We can now use *backtracking* to just try all valid number combinations. We evaluate the triangle as often as we can and directly abort when solving it becomes impossible. I have used the generators here such that it produces the solutions right away and that I don't have to collect them manually within the function.

def triangle_solutions(coeffcients: list[int]) -> Iterator[list[int]]: if triangle_valid(coeffcients): if len(coeffcients) == 6: yield triangle_solution_string(coeffcients) else: return for number in range(1, 7): if number in coeffcients: continue coeffcients.append(number) yield from triangle_solutions(coeffcients) coeffcients.pop()

That then fulfils the test! We can move on to the pentagon.

There is one insight that we can directly use. The solution string is supposed to be 16 digits long. This means that the number 10 may only be counted once, it needs to be in one of the external nodes. This also has the nice side effect of removing the rotational symmetry once we put the 10 into the starting number.

I propose this numbering scheme for the pentagon ring such that we can place the 10 into one of the external nodes and go from there.

This allows us to write a validation function:

def pentagon_valid(numbers: list[int]) -> bool: if len(numbers) > 9: first = numbers[0] + numbers[1] + numbers[2] second = numbers[3] + numbers[2] + numbers[4] third = numbers[5] + numbers[4] + numbers[6] fourth = numbers[7] + numbers[6] + numbers[8] fifth = numbers[9] + numbers[8] + numbers[1] return first == second == third == fourth == fifth elif len(numbers) > 8: first = numbers[0] + numbers[1] + numbers[2] second = numbers[3] + numbers[2] + numbers[4] third = numbers[5] + numbers[4] + numbers[6] fourth = numbers[7] + numbers[6] + numbers[8] return first == second == third == fourth elif len(numbers) > 6: first = numbers[0] + numbers[1] + numbers[2] second = numbers[3] + numbers[2] + numbers[4] third = numbers[5] + numbers[4] + numbers[6] return first == second == third elif len(numbers) > 4: first = numbers[0] + numbers[1] + numbers[2] second = numbers[3] + numbers[2] + numbers[4] return first == second else: return True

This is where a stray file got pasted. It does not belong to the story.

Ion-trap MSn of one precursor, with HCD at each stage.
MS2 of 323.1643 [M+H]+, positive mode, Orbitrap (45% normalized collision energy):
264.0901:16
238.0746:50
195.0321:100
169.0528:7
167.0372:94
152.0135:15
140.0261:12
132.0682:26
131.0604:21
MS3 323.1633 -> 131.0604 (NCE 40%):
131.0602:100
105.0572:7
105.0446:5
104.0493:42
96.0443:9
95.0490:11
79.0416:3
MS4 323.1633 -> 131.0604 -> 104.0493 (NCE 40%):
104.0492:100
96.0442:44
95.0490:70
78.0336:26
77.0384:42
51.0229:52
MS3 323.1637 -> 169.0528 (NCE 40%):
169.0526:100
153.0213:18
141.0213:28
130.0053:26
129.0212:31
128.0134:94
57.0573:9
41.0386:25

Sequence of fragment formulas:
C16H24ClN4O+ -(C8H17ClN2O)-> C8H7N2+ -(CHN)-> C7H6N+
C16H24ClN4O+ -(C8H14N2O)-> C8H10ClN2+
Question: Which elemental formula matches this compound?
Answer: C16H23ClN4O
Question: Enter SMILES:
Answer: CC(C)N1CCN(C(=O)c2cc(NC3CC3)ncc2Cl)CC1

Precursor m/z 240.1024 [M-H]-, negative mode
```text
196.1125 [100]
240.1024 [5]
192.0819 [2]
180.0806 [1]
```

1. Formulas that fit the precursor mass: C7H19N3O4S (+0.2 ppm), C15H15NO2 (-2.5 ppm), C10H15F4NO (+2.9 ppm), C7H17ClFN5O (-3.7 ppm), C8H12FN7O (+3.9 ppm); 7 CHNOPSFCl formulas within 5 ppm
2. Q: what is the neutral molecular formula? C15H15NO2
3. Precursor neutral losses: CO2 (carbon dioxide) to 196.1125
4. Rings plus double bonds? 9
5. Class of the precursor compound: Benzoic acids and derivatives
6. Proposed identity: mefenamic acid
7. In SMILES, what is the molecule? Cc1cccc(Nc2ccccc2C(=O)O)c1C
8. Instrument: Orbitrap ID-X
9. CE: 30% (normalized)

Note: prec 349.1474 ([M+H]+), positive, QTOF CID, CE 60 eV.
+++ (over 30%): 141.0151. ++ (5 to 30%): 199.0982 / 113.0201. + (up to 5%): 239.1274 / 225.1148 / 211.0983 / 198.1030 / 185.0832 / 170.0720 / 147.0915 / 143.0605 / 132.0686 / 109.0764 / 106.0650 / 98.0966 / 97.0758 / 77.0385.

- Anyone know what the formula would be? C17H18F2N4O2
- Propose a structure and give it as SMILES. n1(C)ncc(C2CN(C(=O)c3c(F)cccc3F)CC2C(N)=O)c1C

And then we can have a similar function for the solution string:

def pentagon_solution_string(coefficients: list[int]) -> int: lines = [ (coefficients[0], coefficients[1], coefficients[2]), (coefficients[3], coefficients[2], coefficients[4]), (coefficients[5], coefficients[4], coefficients[6]), (coefficients[7], coefficients[6], coefficients[8]), (coefficients[9], coefficients[8], coefficients[1]), ] lines = shift_lines(lines) return int("".join(map(str, (number for line in lines for number in line))))

Finally we use the same backtracking idea just with more numbers:

def pentagon_solutions(coeffcients: list[int]) -> Iterator[list[int]]: if pentagon_valid(coeffcients): if len(coeffcients) == 10: yield pentagon_solution_string(coeffcients) else: return for number in range(1, 10): if number in coeffcients: continue coeffcients.append(number) yield from pentagon_solutions(coeffcients) coeffcients.pop()

The solution is simple, it is just the maximum solution string for pentagon rings where we have put the 10 into an external node.

def solution() -> int: return max(pentagon_solutions([10]))

This produces the solution in 7.0 ms, so that's quite fast enough. Besides the backtracking algorithm there wasn't anything else which we needed.